Elizabeth Fox-Genovese died yesterday, slipping away at age sixty-five after a long illness.
A professor at Emory University and a member of the First Things editorial board, she was a well-regarded scholar and a successful author, at home in both the academic world and the public sphere. But she was something more, as well, for she had a kind of solid common sense about ideas and where they lead.
We forget how rare such common sense seemed in American intellectual life during her lifetimeand how much courage was needed to assert it. The reaction to her 1995 book, Feminism Is Not the Story of My Life, was dramatic and vicious. "Backlash!" screamed her critics, and at Emory, where she was the founding director of the Institute for Women's Studies, she was accused of misusing her academic position. (Mary Ann Glendon, reviewing the volume in First Things, had a more positive take: "This timely and well-documented book addresses the puzzle of why nearly two-thirds of American women embrace many of the goals of the feminist movement, yet say that they do not consider themselves feminists.")
Married to the once-Marxist historian Eugene Genovese, whose writings on American slavery won him a wide audience, Elizabeth Fox-Genovese expanded her historical interests from feminism to include the antebellum South, and many of her works were studies, often co-written with her husband, of the lives of slaves and slaveholders. But, really, she could write about anything: abortion, literature, sociology, and even mystery novels.
Her turn to Catholicism may have been the most interesting development in her thought. It was born, in part, from admiration of John Paul II, and, in part, from a growing horror at abortion and euthanasia. Butas she recounted in her conversion storythe key was something more: "A decisive moment in my journey in faith came when, one day, seemingly out of nowhere, the thought pierced me that Jesus had died for my sins. And, immediately on its heels, came the devastating recognition that I am not worth his sacrifice. Only gradually have I come truly to understand that the determination of worth belongs not to me but to him. God's love for us forever exceeds our control and challenges our understanding. Like faith, it is His gift, and our task is to do our best to receive it."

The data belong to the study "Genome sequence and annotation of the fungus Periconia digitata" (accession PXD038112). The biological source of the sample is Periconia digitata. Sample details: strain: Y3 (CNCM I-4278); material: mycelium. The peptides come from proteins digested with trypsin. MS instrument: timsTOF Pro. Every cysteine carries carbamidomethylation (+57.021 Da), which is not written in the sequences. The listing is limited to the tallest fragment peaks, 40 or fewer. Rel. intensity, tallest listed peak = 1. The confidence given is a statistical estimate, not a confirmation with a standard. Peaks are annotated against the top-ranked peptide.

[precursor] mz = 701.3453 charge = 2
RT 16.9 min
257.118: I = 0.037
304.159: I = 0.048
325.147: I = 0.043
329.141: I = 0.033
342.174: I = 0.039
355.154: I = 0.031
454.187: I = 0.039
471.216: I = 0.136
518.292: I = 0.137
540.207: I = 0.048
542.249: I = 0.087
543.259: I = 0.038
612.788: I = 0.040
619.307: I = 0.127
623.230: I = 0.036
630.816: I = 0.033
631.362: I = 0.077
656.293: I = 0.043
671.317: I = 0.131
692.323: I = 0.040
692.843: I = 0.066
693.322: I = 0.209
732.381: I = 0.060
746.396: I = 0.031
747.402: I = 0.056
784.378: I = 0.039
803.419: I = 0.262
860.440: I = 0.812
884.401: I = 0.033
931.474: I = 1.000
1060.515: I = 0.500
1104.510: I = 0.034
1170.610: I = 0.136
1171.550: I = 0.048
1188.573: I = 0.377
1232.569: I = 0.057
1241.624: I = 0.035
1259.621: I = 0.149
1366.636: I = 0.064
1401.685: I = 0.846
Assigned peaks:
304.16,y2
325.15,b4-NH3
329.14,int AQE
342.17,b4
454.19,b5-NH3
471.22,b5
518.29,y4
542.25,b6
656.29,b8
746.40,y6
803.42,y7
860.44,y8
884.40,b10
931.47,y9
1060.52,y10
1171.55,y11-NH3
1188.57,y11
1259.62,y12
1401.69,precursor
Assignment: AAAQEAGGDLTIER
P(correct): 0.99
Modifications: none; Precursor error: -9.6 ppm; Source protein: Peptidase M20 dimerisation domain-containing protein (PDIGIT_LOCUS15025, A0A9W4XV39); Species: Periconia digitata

Nor did she shy away from the consequences of this understanding: "The knowledge, even when partial and imperfect, that He loves us also opens us to new responsibilities and obligations. For if He loves us all, He also loves each of us. And recognition of that love imposes on us the obligation to love one another, asking no other reason than God's injunction to do so. As fallen human creatures, we are nonetheless likely to continue to search for human reasons that justify our loving service to those in whom we find little or no obvious redeeming value. And the best human reason may be found in the faith that God has freely given us: our nonjudgmental love of the other remains the condition of God's love for us. For, knowing how little we merit His love, our best opening to the faith that He does lies not in the hope of being better than others, but in the security that His love encompasses even the least deserving among us."
I last saw Betsey Fox-Genovese at a board meeting in May. Crippled by her disease, she nonetheless flew up to New York to talk with us about the magazine, the American situation, and the role of faith in public discourse. Watching her hobble in on her awkward crutches, I thought how sad she must be to suffer so. But the sadness was mine, not hers. She seemed, somehow, to have grown wiser and braver as her illness advanced. Grander, happier, greater. We are lessened by her absence.